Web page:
This is an atypical mole. The cells of this mole are more atypical than a mildly or moderately atypical mole. These always require further removal to make sure margins are clear. This may indicate that you are at an increased risk for melanoma thus we recommend good sun protection, monthly self-checks, and yearly full skin exams. Please contact our office to schedule for further removal.

Melanoma:

Melanoma is the most serious type of skin cancer. The exact cause of all melanomas isn't clear, but exposure to ultraviolet (UV) radiation from sunlight or tanning beds increases your risk of developing melanoma. We recommend limiting your sun exposure and always wearing daily spf 30 or more sunscreen. Melanoma can also be found in the eyes and internal organs. Melanoma can be treated successfully if it is detected early. Melanoma is always further removed, please contact our clinic for an appointment as soon as possible.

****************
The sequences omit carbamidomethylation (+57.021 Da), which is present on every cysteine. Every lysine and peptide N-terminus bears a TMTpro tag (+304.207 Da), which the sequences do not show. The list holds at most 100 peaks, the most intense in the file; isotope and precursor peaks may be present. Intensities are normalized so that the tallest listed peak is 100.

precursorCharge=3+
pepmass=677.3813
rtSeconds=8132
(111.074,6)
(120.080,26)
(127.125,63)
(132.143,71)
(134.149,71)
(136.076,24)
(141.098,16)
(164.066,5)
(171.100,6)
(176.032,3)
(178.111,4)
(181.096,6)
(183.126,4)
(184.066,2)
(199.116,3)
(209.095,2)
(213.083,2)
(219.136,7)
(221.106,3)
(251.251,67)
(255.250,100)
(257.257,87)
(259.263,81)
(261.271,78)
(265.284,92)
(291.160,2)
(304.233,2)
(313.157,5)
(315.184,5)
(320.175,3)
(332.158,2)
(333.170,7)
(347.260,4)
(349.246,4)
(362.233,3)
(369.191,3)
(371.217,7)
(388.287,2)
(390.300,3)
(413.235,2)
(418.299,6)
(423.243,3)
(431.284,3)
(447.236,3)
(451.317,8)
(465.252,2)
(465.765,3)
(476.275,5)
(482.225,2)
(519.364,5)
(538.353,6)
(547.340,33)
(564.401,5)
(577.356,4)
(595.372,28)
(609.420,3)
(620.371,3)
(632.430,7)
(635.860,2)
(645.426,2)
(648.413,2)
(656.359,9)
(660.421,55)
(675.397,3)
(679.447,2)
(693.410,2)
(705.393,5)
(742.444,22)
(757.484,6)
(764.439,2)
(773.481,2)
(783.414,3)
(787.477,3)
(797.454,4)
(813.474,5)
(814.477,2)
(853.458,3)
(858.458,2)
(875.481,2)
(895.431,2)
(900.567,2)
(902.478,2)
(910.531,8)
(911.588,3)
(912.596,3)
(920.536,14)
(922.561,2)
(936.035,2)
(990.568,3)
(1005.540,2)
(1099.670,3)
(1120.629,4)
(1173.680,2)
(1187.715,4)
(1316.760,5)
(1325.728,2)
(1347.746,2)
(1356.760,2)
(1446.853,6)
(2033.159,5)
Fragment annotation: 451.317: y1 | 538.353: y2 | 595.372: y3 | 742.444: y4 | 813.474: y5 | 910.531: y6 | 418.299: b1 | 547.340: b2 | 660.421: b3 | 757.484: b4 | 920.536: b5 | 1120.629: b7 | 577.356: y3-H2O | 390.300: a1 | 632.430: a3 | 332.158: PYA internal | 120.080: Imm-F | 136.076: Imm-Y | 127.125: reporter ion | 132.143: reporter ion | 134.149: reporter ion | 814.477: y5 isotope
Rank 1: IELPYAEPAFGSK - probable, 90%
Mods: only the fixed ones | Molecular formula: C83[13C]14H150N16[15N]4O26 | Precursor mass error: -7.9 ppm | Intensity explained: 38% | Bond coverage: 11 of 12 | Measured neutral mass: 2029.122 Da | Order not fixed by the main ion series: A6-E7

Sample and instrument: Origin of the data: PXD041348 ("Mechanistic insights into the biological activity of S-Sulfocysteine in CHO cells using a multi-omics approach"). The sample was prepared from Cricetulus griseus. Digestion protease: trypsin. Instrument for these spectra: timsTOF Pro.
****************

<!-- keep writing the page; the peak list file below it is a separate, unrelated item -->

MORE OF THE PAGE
Molluscum Contagiosum:

A viral skin infection that causes pink raised bumps. It is more common in children than adults, and can easily be treated. It can be spread through direct contact of through water (ie: swimming pools). Please follow up as discussed to review treatment.

Nail Dystrophy:

Poor nail formation that may have been caused from trauma or other issues. Please follow up for further treatment recommendations.

Neurofibroma:

Benign nerve growth. No further treatment is necessary. If any changes in size, shape, pigmentation, or if becomes bothersome, please contact our office for further evaluation.

Onychomycosis:

Fungal infection of the toenail(s). Treatments include topical and/or oral medications. Please follow up as discussed to review treatment options.

Prurigo Nodularis: